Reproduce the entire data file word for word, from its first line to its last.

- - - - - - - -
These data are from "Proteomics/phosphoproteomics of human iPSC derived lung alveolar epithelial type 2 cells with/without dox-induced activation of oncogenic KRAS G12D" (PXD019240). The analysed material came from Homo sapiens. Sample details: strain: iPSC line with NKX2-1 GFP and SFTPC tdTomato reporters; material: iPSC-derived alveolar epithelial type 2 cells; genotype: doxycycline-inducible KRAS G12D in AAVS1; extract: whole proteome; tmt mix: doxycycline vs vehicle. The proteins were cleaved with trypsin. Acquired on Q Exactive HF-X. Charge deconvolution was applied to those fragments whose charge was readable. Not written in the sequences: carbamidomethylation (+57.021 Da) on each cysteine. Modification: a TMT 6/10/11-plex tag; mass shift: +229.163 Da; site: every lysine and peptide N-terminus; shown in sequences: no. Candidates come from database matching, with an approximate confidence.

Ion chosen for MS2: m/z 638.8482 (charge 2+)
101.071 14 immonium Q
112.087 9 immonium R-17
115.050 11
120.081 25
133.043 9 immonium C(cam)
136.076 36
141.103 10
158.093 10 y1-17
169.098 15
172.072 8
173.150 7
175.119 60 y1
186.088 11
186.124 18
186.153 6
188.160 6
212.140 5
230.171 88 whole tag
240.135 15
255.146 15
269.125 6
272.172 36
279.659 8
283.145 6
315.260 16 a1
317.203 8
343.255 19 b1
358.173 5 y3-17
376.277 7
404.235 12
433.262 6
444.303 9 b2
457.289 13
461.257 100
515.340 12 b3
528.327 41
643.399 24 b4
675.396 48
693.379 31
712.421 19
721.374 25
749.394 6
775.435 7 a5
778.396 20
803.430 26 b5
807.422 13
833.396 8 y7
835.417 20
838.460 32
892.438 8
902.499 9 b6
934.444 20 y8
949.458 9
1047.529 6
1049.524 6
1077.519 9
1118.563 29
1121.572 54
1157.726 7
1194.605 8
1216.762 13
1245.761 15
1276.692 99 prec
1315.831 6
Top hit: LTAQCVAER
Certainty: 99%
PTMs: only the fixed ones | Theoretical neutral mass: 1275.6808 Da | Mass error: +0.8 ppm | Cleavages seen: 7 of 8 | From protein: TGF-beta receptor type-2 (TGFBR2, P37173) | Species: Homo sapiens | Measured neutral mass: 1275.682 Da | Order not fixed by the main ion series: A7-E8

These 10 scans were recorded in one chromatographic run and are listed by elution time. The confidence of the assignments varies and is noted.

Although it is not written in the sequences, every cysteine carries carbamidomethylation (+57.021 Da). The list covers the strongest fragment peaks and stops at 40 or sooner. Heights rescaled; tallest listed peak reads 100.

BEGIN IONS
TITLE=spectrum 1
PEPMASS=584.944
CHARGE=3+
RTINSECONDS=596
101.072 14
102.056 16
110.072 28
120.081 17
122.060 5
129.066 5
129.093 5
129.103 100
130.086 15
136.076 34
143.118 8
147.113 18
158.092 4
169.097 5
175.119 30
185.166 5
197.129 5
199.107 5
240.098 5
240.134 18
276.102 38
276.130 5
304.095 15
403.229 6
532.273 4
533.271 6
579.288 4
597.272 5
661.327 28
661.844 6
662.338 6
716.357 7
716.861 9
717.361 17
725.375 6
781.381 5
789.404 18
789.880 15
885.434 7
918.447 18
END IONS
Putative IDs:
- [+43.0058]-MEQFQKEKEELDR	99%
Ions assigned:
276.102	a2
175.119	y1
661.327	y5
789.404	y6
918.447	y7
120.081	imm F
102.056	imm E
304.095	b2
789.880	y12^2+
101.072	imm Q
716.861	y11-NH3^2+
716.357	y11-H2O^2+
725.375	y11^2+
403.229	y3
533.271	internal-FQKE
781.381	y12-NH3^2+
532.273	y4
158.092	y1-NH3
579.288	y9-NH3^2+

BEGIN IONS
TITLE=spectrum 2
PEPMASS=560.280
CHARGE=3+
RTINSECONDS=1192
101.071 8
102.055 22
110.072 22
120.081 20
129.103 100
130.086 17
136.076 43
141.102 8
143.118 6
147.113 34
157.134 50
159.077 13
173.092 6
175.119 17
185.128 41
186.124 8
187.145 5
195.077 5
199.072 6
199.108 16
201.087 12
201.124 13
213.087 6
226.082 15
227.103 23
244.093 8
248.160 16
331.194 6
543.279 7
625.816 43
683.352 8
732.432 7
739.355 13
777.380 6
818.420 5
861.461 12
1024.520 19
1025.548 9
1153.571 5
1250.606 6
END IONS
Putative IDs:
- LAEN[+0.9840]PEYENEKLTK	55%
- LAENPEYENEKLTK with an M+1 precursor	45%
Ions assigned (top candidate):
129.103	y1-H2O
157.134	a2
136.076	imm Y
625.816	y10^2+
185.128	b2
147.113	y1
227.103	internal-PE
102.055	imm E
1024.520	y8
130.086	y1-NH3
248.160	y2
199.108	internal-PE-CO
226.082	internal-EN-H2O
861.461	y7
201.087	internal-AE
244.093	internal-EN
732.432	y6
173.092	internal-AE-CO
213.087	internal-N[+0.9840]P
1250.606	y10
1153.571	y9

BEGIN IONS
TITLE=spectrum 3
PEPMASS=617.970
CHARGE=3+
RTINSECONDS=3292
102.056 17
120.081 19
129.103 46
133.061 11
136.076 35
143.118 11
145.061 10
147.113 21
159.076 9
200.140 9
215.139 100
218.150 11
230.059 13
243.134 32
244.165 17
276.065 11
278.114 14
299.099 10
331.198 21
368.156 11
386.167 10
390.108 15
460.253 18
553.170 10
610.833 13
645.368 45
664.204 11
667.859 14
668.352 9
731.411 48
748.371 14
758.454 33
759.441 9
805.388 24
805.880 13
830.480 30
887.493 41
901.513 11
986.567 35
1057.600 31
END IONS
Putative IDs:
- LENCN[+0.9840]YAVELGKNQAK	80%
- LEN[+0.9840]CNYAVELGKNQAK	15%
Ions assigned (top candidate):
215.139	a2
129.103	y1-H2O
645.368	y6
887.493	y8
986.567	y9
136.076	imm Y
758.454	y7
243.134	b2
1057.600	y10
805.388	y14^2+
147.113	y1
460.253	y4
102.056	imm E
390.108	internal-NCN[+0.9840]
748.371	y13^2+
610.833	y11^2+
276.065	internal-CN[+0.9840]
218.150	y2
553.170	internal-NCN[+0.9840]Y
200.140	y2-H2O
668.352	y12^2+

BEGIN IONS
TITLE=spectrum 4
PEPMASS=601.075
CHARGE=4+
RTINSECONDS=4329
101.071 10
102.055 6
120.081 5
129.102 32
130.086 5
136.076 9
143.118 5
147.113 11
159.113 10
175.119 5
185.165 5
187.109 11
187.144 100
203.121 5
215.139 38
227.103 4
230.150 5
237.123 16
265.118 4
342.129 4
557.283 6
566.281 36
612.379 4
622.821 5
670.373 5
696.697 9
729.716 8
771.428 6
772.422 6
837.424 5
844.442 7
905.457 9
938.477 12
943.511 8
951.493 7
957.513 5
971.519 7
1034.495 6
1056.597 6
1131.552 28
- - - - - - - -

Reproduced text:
These data are from "Proteomics/phosphoproteomics of human iPSC derived lung alveolar epithelial type 2 cells with/without dox-induced activation of oncogenic KRAS G12D" (PXD019240). The analysed material came from Homo sapiens. Sample details: strain: iPSC line with NKX2-1 GFP and SFTPC tdTomato reporters; material: iPSC-derived alveolar epithelial type 2 cells; genotype: doxycycline-inducible KRAS G12D in AAVS1; extract: whole proteome; tmt mix: doxycycline vs vehicle. The proteins were cleaved with trypsin. Acquired on Q Exactive HF-X. Charge deconvolution was applied to those fragments whose charge was readable. Not written in the sequences: carbamidomethylation (+57.021 Da) on each cysteine. Modification: a TMT 6/10/11-plex tag; mass shift: +229.163 Da; site: every lysine and peptide N-terminus; shown in sequences: no. Candidates come from database matching, with an approximate confidence.

Ion chosen for MS2: m/z 638.8482 (charge 2+)
101.071 14 immonium Q
112.087 9 immonium R-17
115.050 11
120.081 25
133.043 9 immonium C(cam)
136.076 36
141.103 10
158.093 10 y1-17
169.098 15
172.072 8
173.150 7
175.119 60 y1
186.088 11
186.124 18
186.153 6
188.160 6
212.140 5
230.171 88 whole tag
240.135 15
255.146 15
269.125 6
272.172 36
279.659 8
283.145 6
315.260 16 a1
317.203 8
343.255 19 b1
358.173 5 y3-17
376.277 7
404.235 12
433.262 6
444.303 9 b2
457.289 13
461.257 100
515.340 12 b3
528.327 41
643.399 24 b4
675.396 48
693.379 31
712.421 19
721.374 25
749.394 6
775.435 7 a5
778.396 20
803.430 26 b5
807.422 13
833.396 8 y7
835.417 20
838.460 32
892.438 8
902.499 9 b6
934.444 20 y8
949.458 9
1047.529 6
1049.524 6
1077.519 9
1118.563 29
1121.572 54
1157.726 7
1194.605 8
1216.762 13
1245.761 15
1276.692 99 prec
1315.831 6
Top hit: LTAQCVAER
Certainty: 99%
PTMs: only the fixed ones | Theoretical neutral mass: 1275.6808 Da | Mass error: +0.8 ppm | Cleavages seen: 7 of 8 | From protein: TGF-beta receptor type-2 (TGFBR2, P37173) | Species: Homo sapiens | Measured neutral mass: 1275.682 Da | Order not fixed by the main ion series: A7-E8

These 10 scans were recorded in one chromatographic run and are listed by elution time. The confidence of the assignments varies and is noted.

Although it is not written in the sequences, every cysteine carries carbamidomethylation (+57.021 Da). The list covers the strongest fragment peaks and stops at 40 or sooner. Heights rescaled; tallest listed peak reads 100.

BEGIN IONS
TITLE=spectrum 1
PEPMASS=584.944
CHARGE=3+
RTINSECONDS=596
101.072 14
102.056 16
110.072 28
120.081 17
122.060 5
129.066 5
129.093 5
129.103 100
130.086 15
136.076 34
143.118 8
147.113 18
158.092 4
169.097 5
175.119 30
185.166 5
197.129 5
199.107 5
240.098 5
240.134 18
276.102 38
276.130 5
304.095 15
403.229 6
532.273 4
533.271 6
579.288 4
597.272 5
661.327 28
661.844 6
662.338 6
716.357 7
716.861 9
717.361 17
725.375 6
781.381 5
789.404 18
789.880 15
885.434 7
918.447 18
END IONS
Putative IDs:
- [+43.0058]-MEQFQKEKEELDR	99%
Ions assigned:
276.102	a2
175.119	y1
661.327	y5
789.404	y6
918.447	y7
120.081	imm F
102.056	imm E
304.095	b2
789.880	y12^2+
101.072	imm Q
716.861	y11-NH3^2+
716.357	y11-H2O^2+
725.375	y11^2+
403.229	y3
533.271	internal-FQKE
781.381	y12-NH3^2+
532.273	y4
158.092	y1-NH3
579.288	y9-NH3^2+

BEGIN IONS
TITLE=spectrum 2
PEPMASS=560.280
CHARGE=3+
RTINSECONDS=1192
101.071 8
102.055 22
110.072 22
120.081 20
129.103 100
130.086 17
136.076 43
141.102 8
143.118 6
147.113 34
157.134 50
159.077 13
173.092 6
175.119 17
185.128 41
186.124 8
187.145 5
195.077 5
199.072 6
199.108 16
201.087 12
201.124 13
213.087 6
226.082 15
227.103 23
244.093 8
248.160 16
331.194 6
543.279 7
625.816 43
683.352 8
732.432 7
739.355 13
777.380 6
818.420 5
861.461 12
1024.520 19
1025.548 9
1153.571 5
1250.606 6
END IONS
Putative IDs:
- LAEN[+0.9840]PEYENEKLTK	55%
- LAENPEYENEKLTK with an M+1 precursor	45%
Ions assigned (top candidate):
129.103	y1-H2O
157.134	a2
136.076	imm Y
625.816	y10^2+
185.128	b2
147.113	y1
227.103	internal-PE
102.055	imm E
1024.520	y8
130.086	y1-NH3
248.160	y2
199.108	internal-PE-CO
226.082	internal-EN-H2O
861.461	y7
201.087	internal-AE
244.093	internal-EN
732.432	y6
173.092	internal-AE-CO
213.087	internal-N[+0.9840]P
1250.606	y10
1153.571	y9

BEGIN IONS
TITLE=spectrum 3
PEPMASS=617.970
CHARGE=3+
RTINSECONDS=3292
102.056 17
120.081 19
129.103 46
133.061 11
136.076 35
143.118 11
145.061 10
147.113 21
159.076 9
200.140 9
215.139 100
218.150 11
230.059 13
243.134 32
244.165 17
276.065 11
278.114 14
299.099 10
331.198 21
368.156 11
386.167 10
390.108 15
460.253 18
553.170 10
610.833 13
645.368 45
664.204 11
667.859 14
668.352 9
731.411 48
748.371 14
758.454 33
759.441 9
805.388 24
805.880 13
830.480 30
887.493 41
901.513 11
986.567 35
1057.600 31
END IONS
Putative IDs:
- LENCN[+0.9840]YAVELGKNQAK	80%
- LEN[+0.9840]CNYAVELGKNQAK	15%
Ions assigned (top candidate):
215.139	a2
129.103	y1-H2O
645.368	y6
887.493	y8
986.567	y9
136.076	imm Y
758.454	y7
243.134	b2
1057.600	y10
805.388	y14^2+
147.113	y1
460.253	y4
102.056	imm E
390.108	internal-NCN[+0.9840]
748.371	y13^2+
610.833	y11^2+
276.065	internal-CN[+0.9840]
218.150	y2
553.170	internal-NCN[+0.9840]Y
200.140	y2-H2O
668.352	y12^2+

BEGIN IONS
TITLE=spectrum 4
PEPMASS=601.075
CHARGE=4+
RTINSECONDS=4329
101.071 10
102.055 6
120.081 5
129.102 32
130.086 5
136.076 9
143.118 5
147.113 11
159.113 10
175.119 5
185.165 5
187.109 11
187.144 100
203.121 5
215.139 38
227.103 4
230.150 5
237.123 16
265.118 4
342.129 4
557.283 6
566.281 36
612.379 4
622.821 5
670.373 5
696.697 9
729.716 8
771.428 6
772.422 6
837.424 5
844.442 7
905.457 9
938.477 12
943.511 8
951.493 7
957.513 5
971.519 7
1034.495 6
1056.597 6
1131.552 28